If Diamondbacks’ general manager Kevin Towers was busy in recent weeks moving and acquiring personnel, then the next few weeks should be equally challenging.
That’s because Towers now goes from evaluating talent to evaluating the value of talent.
Six players have filed for salary arbitration, and Towers is now in the awkward position to argue against the worth of these players. In all probability, the contract disputes will be settled before any hearing is established, and those inquiries are scheduled between Feb. 4 and the 20th.
If a certain case reaches that far, the word of the arbitrator is final and either your side wins or loses. There is no compromise, no middle ground.
That gives the six players and Towers about a month, in the longest scenario and about three weeks at the shortest, to come to agreements.
Perhaps the most challenging for Towers will be the case of right-hander Ian Kennedy. With agent Scott Boros at his side, Kennedy will likely ask for a substantial increase from his $510,000 salary of 2012. Kennedy enters the talks as a 21 game winner in 2011 and, with the benefit of a strong second half, managed to raise his 2012 record to 15-12 and a 4.02 ERA.
Boros will likely ask in the $7-$9 million range and the D-backs could counter with a $3-6 million range offer. A positive force in the clubhouse and accommodating with the media, Kennedy remains as the D-backs number one starter, and Boros will enter negotiations specifically with that argument.
Others who filed for salary arbitration are third baseman Chris Johnson, shortstop Cliff Pennington, outfielder Gerardo Parra and pitchers Tony Sipp and Brad Ziegler.
Ziegler and the Diamondbacks faced off last year at arbitration time, but settled among themselves for one year at $1,795,000. The submariner is coming off a strong season in which he turned in a 2.49 ERA and led all relievers 21 ground ball double plays. That was the most in the majors since Doug Zisk in 1998, also 21.
Parra earned $502,000 a year ago and appeared in 133 games. His .273 batting average was down from the .292 in 141 games the year before.
Coming over from Houston in late July, Johnson turned in nearly equal numbers with the Astros and D-backs. For Houston, he hit.279 and .286 with Arizona. With the D-backs, Johnson hit seven home runs and drove in 35 runs. Combined with both teams, Johnson earned $495,000 last year.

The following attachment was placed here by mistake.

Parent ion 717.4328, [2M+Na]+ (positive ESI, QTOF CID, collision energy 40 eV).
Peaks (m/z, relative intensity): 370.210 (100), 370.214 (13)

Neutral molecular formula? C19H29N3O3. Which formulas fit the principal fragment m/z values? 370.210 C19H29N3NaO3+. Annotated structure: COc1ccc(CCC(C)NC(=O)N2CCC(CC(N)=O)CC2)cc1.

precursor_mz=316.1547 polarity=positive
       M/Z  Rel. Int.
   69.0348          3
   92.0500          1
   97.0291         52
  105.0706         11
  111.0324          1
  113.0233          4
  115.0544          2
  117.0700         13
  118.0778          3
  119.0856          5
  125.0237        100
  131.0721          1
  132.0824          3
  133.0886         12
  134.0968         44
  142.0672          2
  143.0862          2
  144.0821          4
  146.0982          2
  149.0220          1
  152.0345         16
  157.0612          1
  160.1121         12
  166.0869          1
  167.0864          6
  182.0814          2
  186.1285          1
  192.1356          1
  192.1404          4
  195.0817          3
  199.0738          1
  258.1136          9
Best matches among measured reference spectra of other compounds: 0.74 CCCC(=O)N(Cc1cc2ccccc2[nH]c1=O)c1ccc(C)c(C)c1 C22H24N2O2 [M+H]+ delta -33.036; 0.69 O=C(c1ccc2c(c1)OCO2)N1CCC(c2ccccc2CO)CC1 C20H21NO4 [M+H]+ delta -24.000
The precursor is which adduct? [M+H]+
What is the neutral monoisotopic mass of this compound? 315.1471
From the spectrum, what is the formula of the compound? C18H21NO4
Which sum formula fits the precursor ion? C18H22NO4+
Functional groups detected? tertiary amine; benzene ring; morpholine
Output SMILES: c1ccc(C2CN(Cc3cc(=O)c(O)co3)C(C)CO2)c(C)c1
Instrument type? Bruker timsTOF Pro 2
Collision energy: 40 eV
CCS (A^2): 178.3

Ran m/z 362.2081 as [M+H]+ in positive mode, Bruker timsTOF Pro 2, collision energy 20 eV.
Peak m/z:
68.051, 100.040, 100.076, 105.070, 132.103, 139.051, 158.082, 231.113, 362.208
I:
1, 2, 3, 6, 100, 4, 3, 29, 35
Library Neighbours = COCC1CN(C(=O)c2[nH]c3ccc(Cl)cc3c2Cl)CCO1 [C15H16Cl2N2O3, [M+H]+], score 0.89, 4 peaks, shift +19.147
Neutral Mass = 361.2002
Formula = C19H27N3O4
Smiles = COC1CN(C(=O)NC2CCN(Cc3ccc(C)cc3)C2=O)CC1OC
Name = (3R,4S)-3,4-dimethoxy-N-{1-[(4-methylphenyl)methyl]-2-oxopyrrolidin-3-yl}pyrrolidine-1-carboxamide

Recently acquired from Cleveland, left-hander Sipp made $504,900 last season while Pennington, who came over from the A’s for Chris Young, earned $490,000 a year ago.
Since the earliest any player could file free agency is Ziegler in 2015, the D-backs would like to capture Kennedy long term. Kennedy is eligible for free agency in 2016 and would likely appear on Towers’ long term radar screen.
The other five could have a shorter time span in the desert and each is likely to settle on a one year deal.
In their history, the Diamondbacks have settled in arbitration only twice. They lost to catcher Damian Miller in 2001 and beat Jorge Fabregas in 1998.
Last season, they avoided arbitration with Zeigler and catcher Miguel Montero and signed each to a one year deal. In the middle of last season, Montero signed a five year deal worth an estimated $60 million.
FILLING THE ROSTER
Six members of the Diamondbacks have been named to their country's rosters for the up-coming World Baseball Classic.
Utility player Willie Bloomquist and reliever Heath Bell were named the USA team. Outfielder Gerardo Parra and catcher Miguel Montero will join Team Venezuela, reliever David Hernandez will pitch for Mexico while Nelson Figueroa joins the Puerto Rico roster.
Team USA will train at Salt River and the team is scheduled to report March 1. Chase Field is one of four sites for the opening round of competition March 7-10 and the final two out of three series for the championship is slated for AT&T Park in San Francisco, March 17-19.